Cooper is chairman of the Lower Savannah Council of Governments board of directors, the agency responsible for funding the project. Rogers noted that Cooper and other members of County Council are members of the NAACP.
Cooper said she is a member, and “I am sure that if you are the color of black you will join the NAACP for what it stands for.”
Published in the Orangeburg Times and Democrat
Intersection plan attacks Confederate symbols
A proposed construction project at the corner John C. Calhoun Drive and Russell Street in Orangeburg has put a Confederate monument and a Maurice Bessinger’s BBQ in danger.
Both of the properties in danger are the targets of a 20-year-old campaign by the NAACP and other black racial groups to eradicate symbols of the Confederacy. More recently the NAACP has expanded its efforts and now opposes Confederate symbols in cemeteries and even museums.
The selection of the intersection is allegedly based on safety concerns.
However, the S.C. Department of Transportation says there are only an average of 10 rear-end collisions per year at the intersection. There is also no traffic light at the intersection, only a stop sign. A simple traffic light would solve safety concerns. Patrick Hall, a senior transportation planner at the Atlanta Regional Commission, says he believes the project is not justified.
The project is a political and racially motivated attack on symbols of the Confederacy. The intersection was picked by the Orangeburg board of directors of the Lower Savannah Council of Governments. The chairman of this board is Orangeburg County Council member Janie Cooper, a major supporter of the Orangeburg NAACP. Other members are also Orangeburg County Council members. The chairman of the Orangeburg County Council is also an NAACP member. County Council has even passed pro-NAACP resolutions.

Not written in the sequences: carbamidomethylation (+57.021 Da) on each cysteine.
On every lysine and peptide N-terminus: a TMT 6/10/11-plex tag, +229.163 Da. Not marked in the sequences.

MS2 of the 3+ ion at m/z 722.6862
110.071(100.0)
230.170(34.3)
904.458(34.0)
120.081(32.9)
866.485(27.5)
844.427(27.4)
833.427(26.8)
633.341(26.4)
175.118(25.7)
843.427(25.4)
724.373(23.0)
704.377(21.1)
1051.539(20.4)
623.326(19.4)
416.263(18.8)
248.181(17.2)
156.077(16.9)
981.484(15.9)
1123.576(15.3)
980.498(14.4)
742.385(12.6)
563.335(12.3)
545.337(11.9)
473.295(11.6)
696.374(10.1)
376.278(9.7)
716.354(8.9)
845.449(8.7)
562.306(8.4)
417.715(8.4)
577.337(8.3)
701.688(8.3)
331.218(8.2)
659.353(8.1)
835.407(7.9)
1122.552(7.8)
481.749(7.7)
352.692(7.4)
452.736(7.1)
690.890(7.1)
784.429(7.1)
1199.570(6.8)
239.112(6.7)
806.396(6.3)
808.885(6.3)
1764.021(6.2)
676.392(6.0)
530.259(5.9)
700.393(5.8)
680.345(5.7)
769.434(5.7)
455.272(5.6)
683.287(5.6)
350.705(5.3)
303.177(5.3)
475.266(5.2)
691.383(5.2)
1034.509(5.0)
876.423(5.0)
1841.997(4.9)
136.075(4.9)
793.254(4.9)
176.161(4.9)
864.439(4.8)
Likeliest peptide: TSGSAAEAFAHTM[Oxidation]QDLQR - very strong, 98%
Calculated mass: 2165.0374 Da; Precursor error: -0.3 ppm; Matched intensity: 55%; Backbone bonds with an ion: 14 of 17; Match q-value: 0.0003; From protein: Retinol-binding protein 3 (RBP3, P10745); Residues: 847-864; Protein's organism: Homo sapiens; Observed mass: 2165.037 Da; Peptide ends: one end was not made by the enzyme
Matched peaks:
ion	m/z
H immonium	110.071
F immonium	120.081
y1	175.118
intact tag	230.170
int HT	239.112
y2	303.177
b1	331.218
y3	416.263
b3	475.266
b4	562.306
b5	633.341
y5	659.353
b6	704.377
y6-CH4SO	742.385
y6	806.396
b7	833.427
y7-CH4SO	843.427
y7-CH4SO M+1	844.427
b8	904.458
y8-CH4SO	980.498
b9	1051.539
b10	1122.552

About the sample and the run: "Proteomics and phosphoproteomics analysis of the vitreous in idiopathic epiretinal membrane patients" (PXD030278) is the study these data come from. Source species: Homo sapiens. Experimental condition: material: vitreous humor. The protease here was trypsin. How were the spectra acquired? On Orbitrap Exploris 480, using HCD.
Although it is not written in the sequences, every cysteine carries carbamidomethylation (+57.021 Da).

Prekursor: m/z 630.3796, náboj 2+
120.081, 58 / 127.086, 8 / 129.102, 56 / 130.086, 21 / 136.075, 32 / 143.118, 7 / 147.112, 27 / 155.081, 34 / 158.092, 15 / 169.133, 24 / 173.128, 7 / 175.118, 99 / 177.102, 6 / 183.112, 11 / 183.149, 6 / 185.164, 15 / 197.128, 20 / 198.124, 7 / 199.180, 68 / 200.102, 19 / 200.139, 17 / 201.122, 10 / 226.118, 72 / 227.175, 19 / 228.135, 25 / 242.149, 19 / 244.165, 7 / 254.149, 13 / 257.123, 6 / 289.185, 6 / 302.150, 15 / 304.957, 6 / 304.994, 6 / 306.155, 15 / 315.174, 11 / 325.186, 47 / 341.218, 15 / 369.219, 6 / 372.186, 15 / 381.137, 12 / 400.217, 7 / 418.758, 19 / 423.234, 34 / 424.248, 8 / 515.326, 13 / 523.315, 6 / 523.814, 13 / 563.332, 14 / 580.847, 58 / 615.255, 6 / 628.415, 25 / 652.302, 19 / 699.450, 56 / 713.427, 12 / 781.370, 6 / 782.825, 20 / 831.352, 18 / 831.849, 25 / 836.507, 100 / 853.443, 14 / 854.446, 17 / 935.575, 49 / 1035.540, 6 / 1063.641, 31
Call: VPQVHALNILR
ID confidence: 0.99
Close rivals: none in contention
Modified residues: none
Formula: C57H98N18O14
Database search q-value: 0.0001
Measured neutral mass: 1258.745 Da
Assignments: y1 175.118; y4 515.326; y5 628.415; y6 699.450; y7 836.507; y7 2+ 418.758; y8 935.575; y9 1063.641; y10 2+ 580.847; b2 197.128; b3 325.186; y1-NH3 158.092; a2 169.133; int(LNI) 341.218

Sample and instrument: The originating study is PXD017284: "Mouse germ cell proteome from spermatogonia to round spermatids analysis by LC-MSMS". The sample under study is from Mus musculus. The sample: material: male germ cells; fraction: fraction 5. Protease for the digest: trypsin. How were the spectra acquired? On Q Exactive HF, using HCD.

Next in the “checks and balances” process was Orangeburg City Council, which includes several supporters, and at least one member, of the NAACP.
I think this project was clearly routed in politics and racial animosity, not safety.
— Kyle Rogers, National Board Member, Council of Conservative Citizens
A proposed construction project at the corner John C. Calhoun Drive and Russell Street in Orangeburg has put a Confederate monument and a Maurice Bessingers BBQ in danger.
The project has many people crying foul. Both of the properties in danger are the targets of a twenty year old campaign by the NAACP and other black racial groups to eradicate symbols of the Confederacy. More recently the NAACP has expanded their efforts and now opposes Confederate symbols in cemeteries and even museums.
The selection of the intersection is allegedly based on safety concerns. However, the SCDOT says there are only an average of ten rear-end collisions per year at the intersection. This is a very low number. There is also no traffic light at the intersection, only a stop sign. Critics say that a simple traffic light would solve safety concerns. Patrick Hall, a senior transportation planner at the Atlanta Regional Commission says he believes the project is not justified.
Critics are suggesting that the project is a political and racially motivated attack on symbols of the Confederacy. The evidence seems to support this.